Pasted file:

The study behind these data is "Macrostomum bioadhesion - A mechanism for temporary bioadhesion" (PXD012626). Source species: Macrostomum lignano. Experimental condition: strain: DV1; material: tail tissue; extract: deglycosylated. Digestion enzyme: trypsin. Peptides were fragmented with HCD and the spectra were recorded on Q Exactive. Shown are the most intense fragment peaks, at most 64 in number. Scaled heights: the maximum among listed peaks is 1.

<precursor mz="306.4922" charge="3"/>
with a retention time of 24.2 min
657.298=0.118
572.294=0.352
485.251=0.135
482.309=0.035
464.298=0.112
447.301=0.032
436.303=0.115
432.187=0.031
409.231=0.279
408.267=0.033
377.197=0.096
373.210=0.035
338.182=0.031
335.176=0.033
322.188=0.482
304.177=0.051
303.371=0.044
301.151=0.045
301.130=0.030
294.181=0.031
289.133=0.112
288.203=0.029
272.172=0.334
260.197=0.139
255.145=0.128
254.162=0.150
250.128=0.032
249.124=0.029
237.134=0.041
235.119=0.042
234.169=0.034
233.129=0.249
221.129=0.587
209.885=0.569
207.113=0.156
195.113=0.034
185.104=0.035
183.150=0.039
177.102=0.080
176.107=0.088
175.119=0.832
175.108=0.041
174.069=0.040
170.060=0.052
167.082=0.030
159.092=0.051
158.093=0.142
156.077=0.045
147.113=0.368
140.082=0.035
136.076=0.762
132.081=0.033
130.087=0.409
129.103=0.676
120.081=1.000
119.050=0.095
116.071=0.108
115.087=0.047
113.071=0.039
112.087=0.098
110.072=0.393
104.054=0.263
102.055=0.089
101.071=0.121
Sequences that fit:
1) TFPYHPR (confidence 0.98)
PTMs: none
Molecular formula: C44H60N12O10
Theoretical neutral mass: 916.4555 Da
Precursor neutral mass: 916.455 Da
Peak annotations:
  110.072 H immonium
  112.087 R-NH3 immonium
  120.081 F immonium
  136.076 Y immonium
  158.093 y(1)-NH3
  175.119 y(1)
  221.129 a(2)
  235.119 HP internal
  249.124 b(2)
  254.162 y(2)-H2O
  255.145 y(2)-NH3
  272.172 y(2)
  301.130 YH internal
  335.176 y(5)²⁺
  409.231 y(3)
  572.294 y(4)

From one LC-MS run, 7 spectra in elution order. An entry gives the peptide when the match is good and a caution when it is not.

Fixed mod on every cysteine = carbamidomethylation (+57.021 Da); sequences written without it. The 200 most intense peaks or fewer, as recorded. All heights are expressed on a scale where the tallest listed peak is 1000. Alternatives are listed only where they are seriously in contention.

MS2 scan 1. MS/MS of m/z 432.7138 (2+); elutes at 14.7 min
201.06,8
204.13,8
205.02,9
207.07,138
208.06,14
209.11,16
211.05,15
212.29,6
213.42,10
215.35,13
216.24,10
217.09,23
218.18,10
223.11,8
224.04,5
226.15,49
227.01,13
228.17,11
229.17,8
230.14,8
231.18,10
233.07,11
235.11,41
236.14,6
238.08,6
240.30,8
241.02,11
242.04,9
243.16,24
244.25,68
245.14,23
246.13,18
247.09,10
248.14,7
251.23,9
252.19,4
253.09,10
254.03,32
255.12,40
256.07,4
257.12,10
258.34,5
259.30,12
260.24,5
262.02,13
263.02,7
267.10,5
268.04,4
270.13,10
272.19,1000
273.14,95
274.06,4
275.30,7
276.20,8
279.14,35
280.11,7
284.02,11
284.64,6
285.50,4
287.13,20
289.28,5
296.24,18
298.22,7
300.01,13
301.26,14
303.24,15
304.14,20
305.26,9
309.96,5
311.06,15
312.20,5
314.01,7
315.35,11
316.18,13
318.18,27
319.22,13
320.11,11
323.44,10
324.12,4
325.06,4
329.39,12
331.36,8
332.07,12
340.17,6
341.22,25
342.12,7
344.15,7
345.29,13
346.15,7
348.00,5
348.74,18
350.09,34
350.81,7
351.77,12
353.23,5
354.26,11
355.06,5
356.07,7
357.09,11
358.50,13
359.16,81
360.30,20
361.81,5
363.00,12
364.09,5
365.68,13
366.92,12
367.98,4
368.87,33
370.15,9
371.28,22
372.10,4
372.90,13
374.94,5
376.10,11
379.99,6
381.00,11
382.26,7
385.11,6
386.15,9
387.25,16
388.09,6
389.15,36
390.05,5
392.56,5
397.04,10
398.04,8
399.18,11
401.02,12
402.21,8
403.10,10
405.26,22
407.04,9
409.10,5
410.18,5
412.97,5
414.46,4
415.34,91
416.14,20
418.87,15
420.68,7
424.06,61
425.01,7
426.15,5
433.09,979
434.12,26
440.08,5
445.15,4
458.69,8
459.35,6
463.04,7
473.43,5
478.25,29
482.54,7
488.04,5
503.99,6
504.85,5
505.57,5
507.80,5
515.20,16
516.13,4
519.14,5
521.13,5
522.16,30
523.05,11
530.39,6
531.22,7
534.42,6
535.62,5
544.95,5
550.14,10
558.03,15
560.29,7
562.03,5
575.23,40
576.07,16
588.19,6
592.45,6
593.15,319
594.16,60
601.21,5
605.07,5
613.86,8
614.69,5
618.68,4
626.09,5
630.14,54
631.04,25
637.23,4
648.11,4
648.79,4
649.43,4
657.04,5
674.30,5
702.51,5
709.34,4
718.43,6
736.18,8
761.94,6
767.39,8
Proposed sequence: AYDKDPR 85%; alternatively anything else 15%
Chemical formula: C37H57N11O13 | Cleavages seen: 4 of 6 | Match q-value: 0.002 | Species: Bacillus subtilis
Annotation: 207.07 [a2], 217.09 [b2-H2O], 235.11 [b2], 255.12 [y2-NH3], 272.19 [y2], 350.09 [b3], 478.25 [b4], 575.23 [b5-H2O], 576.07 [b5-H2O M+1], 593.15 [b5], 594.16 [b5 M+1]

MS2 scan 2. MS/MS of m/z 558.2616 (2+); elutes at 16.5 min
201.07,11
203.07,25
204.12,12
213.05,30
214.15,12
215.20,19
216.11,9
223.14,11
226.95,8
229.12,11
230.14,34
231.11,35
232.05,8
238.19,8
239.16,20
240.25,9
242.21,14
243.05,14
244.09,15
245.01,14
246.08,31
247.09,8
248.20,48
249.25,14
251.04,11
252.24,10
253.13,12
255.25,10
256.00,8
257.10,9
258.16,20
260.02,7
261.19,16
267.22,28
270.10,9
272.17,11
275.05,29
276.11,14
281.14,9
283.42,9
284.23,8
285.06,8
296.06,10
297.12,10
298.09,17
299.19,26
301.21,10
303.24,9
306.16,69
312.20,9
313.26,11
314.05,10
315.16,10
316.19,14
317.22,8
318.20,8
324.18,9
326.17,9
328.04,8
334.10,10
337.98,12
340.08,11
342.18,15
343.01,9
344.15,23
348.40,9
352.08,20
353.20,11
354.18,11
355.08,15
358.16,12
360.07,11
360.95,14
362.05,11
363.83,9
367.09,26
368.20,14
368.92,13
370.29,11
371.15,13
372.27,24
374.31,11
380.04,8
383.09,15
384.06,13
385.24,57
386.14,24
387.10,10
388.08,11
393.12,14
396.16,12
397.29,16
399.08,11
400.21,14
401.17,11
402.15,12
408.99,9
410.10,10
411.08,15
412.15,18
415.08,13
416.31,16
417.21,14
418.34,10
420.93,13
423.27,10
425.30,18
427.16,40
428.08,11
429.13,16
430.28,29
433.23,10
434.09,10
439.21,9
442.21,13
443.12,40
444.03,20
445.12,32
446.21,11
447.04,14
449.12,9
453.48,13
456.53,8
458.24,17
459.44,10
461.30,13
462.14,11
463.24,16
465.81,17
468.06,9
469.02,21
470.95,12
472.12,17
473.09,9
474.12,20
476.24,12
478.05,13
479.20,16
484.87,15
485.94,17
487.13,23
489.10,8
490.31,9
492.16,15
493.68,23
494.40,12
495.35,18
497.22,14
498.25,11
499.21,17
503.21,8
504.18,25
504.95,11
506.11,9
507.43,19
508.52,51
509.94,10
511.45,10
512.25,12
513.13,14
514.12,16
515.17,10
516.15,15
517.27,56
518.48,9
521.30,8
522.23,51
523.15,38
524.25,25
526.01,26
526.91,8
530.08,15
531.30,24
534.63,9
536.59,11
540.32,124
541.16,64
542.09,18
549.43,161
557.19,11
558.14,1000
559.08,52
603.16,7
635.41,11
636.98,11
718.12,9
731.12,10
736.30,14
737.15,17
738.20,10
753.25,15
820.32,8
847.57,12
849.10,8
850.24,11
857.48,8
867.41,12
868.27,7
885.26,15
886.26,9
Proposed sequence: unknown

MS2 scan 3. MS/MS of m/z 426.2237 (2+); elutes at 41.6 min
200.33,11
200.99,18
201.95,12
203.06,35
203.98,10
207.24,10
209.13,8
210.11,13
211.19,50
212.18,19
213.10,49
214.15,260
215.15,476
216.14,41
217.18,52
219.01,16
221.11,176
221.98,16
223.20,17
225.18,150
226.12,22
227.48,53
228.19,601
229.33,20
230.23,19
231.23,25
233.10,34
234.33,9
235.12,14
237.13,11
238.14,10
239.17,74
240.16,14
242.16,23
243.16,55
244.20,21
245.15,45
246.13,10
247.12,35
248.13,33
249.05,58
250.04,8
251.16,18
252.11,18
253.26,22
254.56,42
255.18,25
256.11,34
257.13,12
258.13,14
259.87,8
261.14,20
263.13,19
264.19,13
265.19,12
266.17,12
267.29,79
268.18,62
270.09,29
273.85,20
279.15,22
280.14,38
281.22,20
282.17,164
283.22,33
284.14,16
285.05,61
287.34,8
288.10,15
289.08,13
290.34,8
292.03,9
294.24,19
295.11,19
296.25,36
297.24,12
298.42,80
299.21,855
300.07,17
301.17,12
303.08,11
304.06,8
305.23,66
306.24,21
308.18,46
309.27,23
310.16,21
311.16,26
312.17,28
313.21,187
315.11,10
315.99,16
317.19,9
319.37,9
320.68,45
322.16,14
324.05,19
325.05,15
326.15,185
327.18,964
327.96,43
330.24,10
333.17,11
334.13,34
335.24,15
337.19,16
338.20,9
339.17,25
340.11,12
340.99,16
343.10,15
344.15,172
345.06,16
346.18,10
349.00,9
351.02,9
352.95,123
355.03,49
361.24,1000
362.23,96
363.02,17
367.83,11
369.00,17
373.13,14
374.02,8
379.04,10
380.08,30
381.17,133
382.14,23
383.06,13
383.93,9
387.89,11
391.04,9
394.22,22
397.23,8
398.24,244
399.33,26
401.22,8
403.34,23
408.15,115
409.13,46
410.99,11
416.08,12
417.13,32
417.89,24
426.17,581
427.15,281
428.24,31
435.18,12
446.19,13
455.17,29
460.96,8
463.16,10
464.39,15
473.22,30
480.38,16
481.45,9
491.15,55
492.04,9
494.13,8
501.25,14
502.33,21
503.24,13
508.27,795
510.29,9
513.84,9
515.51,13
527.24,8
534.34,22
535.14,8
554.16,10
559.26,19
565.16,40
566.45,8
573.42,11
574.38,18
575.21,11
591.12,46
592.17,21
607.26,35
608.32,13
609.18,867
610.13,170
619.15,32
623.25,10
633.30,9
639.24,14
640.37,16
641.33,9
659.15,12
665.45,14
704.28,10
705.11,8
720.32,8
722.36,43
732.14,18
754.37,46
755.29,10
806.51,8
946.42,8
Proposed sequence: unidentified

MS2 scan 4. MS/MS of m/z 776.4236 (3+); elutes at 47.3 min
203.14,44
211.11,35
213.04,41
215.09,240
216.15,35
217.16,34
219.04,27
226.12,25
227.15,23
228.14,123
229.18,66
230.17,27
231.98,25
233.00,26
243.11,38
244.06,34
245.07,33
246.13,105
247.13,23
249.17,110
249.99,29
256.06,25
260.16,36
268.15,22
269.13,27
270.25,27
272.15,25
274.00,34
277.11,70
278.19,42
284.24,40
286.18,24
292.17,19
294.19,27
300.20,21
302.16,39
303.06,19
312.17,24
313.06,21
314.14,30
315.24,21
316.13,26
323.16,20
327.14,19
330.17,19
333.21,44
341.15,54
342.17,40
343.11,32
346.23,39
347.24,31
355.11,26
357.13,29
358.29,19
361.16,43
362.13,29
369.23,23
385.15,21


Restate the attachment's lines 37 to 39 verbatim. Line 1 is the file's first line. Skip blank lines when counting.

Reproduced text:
209.885=0.569
207.113=0.156
195.113=0.034